Real People by Alison Lurie
A Novel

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Synopsis

At an artistic Garden of Eden, one writer finds that serpents lurk in every corner
The mansion is called Illyria, but for the writers and artists who flock there each summer, it may as well be paradise. Away from family, friends, and ordinary responsibilities, the creative spirit can flower, nurtured by the company of other artistic souls. Janet Belle Smith’s husband doesn’t understand why she can’t write at home—or really, for that matter, why she must write at all—but for Janet, the reason is clear. Only in Illyria can she be herself.  But as the writer mingles with her fellow artists—including a Marxist novelist, a Beat poet, a wild-man sculptor—she begins to fear that the “real” her isn’t who she expected, and Illyria is not the peaceful kingdom it appears to be. This creative paradise is rotting from inside out, and if Janet doesn’t move quickly, she’ll be trapped in the rubble when the walls come tumbling down.  This ebook features an illustrated biography of Alison Lurie including rare images from the author’s collection.
 

About Alison Lurie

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Alison Lurie, 1926 - Novelist Alison Lurie was born September 3, 1926 in Chicago, Illinois to Harry and Bernice Stewart Lurie. Her father was a Latvian-born teacher, scholar and socialist who founded the Council of Jewish Federations and Welfare Funds. She received an A.B. from Radcliffe College in 1947. Lurie was married to Jonathan Bishop for 37 years and had three sons, and then married Edward Hower, a novelist and professor. After finishing college, Lurie worked as an editorial assistant for Oxford University Press in New York, wanting to make a living as a writer. After years of receiving rejection slips, she devoted herself to raising her children. Lurie had taught at Cornell University since 1968, becoming a full professor in 1976 specializing in folklore and children's literature. Lurie's first novel was "Love and Friendship" (1962) and its characters were modeled on friends and colleagues. Afterwards, she published "The Nowhere City" (1965), "Imaginary Friends" (1967), "The War Between the Tates" (1974), which tells of the collapse of a perfect marriage between a professor and his wife, "Only Children" (1979), and "The Truth About Lorin Jones" (1988). "Foreign Affairs" (1984) won the Pulitzer Prize and tells the story of two academics in England that learn more about love than scholarship.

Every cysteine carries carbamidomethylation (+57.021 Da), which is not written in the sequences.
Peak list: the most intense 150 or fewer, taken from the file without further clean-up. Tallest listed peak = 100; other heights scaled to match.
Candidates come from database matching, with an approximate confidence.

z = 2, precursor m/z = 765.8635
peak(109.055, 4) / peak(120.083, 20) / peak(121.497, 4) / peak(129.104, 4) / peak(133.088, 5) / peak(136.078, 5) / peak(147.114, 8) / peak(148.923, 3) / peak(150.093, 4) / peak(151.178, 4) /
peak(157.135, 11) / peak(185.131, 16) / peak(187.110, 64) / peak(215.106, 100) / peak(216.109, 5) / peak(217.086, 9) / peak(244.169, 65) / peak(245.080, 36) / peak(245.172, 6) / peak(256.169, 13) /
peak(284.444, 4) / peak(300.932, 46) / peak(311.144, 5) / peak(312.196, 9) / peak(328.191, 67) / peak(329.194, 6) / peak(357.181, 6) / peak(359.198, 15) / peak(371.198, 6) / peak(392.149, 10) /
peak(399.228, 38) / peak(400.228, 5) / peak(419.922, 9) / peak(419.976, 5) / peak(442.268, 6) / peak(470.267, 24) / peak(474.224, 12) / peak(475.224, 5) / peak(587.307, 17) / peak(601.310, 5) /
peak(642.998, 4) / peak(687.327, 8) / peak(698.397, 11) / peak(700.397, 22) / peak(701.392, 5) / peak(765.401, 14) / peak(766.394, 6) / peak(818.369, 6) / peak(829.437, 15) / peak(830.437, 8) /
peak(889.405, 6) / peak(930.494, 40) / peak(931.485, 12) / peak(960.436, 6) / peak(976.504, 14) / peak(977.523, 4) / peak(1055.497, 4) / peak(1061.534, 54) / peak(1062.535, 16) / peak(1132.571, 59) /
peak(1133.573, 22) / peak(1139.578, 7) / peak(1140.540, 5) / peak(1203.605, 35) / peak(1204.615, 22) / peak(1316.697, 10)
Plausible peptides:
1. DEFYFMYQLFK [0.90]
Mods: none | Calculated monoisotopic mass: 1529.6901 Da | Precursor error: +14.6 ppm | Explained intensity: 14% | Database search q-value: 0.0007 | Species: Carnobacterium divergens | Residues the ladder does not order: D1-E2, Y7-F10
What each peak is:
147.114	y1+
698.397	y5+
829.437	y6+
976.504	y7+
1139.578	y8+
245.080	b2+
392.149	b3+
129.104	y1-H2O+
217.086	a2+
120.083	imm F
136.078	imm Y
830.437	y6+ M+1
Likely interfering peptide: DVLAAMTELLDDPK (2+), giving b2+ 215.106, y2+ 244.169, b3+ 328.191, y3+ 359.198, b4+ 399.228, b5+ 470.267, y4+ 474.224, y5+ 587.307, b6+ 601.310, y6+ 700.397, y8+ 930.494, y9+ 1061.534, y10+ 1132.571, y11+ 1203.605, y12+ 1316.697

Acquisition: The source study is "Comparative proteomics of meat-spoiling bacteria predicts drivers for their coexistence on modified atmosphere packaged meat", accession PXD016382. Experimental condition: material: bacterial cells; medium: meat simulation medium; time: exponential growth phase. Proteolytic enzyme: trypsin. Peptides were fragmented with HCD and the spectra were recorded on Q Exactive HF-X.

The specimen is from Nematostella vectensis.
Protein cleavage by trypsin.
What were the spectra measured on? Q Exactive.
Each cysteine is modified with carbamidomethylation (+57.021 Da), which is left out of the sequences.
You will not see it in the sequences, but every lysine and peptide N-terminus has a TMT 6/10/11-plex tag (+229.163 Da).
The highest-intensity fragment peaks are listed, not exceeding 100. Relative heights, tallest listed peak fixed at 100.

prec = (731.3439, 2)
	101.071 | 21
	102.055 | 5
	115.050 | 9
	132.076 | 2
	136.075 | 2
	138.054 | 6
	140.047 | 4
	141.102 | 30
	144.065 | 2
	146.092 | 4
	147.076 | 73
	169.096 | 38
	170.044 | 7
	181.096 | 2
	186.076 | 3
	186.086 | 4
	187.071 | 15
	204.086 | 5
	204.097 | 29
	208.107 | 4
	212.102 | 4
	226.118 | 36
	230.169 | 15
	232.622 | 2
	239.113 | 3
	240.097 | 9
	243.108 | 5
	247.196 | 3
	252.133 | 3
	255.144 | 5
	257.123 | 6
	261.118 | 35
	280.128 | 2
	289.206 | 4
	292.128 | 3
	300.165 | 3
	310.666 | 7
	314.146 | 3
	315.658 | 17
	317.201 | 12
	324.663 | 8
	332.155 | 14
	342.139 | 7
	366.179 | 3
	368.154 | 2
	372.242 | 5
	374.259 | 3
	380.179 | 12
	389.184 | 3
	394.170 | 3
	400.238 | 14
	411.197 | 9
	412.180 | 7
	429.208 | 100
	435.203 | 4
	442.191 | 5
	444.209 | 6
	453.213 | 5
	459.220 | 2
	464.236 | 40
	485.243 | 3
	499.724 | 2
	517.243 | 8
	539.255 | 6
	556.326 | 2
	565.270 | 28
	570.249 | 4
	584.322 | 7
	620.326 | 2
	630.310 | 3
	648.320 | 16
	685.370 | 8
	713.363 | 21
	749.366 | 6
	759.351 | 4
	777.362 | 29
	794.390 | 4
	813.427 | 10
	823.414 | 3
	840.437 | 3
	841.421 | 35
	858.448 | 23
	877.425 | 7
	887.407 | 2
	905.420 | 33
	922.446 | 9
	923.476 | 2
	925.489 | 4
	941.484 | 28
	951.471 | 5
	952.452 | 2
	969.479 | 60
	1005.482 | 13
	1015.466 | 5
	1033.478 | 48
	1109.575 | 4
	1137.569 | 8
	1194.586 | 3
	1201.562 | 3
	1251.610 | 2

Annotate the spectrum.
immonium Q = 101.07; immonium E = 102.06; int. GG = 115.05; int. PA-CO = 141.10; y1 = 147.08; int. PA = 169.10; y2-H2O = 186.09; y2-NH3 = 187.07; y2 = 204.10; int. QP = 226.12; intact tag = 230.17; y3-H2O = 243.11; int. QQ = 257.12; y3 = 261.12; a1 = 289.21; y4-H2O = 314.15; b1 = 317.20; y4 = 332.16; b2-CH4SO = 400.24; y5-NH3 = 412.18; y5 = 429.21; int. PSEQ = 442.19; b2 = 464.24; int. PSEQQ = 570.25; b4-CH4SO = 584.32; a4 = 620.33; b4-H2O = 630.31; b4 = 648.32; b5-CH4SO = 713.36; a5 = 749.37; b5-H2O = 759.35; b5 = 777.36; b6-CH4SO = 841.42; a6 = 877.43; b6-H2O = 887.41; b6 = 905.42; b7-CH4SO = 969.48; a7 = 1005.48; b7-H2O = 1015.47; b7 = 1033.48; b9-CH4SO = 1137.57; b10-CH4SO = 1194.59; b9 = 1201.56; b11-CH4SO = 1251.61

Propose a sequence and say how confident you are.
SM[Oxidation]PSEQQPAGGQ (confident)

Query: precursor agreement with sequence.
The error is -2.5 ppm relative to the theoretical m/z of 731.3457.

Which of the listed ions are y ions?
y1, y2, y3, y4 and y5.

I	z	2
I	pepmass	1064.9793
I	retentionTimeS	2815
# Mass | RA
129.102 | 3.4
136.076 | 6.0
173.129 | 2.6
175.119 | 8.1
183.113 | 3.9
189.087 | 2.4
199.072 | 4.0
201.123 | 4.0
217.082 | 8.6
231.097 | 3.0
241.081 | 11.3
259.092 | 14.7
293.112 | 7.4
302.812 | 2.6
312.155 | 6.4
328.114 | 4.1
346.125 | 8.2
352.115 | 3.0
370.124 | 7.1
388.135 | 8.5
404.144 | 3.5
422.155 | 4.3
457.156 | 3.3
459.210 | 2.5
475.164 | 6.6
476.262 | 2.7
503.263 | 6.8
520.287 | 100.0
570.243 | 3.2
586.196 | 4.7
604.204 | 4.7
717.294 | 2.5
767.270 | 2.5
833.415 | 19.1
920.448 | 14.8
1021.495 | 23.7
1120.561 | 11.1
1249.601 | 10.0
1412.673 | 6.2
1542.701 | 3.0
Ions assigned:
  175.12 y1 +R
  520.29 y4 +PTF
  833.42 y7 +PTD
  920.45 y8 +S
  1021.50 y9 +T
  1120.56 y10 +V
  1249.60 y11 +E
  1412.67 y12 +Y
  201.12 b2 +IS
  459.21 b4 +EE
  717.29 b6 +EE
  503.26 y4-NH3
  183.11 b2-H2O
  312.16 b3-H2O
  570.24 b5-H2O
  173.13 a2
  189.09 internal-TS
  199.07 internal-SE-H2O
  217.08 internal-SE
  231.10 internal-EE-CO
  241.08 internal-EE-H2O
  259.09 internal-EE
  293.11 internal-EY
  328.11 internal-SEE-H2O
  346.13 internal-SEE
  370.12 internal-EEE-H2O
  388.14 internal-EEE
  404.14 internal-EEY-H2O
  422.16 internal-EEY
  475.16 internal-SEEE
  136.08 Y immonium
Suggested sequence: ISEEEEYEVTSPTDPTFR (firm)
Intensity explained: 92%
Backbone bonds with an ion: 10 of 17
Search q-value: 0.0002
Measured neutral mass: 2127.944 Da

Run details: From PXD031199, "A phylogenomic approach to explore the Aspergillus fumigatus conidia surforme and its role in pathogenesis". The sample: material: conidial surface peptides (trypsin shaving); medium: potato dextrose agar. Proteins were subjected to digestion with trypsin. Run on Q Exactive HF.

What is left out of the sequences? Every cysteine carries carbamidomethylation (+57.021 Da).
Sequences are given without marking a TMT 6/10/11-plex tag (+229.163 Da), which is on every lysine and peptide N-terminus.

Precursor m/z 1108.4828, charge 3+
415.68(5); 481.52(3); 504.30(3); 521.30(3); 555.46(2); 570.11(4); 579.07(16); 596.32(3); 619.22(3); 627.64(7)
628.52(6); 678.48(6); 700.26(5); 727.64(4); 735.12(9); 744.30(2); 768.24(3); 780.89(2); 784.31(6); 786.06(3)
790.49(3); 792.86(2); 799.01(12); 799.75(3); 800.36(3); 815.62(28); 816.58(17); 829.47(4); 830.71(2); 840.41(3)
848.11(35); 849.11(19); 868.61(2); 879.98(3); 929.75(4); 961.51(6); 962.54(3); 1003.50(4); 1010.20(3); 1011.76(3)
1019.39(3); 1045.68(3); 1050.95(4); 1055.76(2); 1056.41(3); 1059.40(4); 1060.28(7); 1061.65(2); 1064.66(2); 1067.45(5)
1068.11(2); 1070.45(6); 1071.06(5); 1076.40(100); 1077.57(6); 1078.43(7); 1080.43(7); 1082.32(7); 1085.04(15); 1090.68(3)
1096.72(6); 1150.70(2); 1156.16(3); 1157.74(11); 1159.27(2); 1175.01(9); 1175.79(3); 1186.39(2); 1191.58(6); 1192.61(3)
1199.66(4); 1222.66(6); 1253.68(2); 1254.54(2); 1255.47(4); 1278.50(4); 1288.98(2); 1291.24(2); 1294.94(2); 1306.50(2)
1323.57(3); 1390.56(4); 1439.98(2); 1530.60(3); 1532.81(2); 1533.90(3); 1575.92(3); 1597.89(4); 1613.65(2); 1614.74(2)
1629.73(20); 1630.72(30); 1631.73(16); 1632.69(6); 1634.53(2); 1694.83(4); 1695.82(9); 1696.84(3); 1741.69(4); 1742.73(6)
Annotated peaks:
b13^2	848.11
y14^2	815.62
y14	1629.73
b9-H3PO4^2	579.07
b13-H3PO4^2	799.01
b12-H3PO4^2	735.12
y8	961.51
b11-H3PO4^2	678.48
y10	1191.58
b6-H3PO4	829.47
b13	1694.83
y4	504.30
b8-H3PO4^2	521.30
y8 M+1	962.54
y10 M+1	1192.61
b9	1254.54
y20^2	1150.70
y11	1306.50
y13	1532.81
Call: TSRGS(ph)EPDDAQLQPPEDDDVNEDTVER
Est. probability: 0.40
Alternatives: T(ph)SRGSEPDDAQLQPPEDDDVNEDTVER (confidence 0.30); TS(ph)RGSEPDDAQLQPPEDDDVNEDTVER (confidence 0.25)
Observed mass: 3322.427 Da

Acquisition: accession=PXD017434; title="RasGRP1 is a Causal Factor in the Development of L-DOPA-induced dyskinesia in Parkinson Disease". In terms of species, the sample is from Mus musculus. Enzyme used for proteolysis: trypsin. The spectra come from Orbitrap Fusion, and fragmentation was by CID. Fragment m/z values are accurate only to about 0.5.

Published November 13, 2012 by Open Road Media. 188 pages
Genres: Literature & Fiction. Fiction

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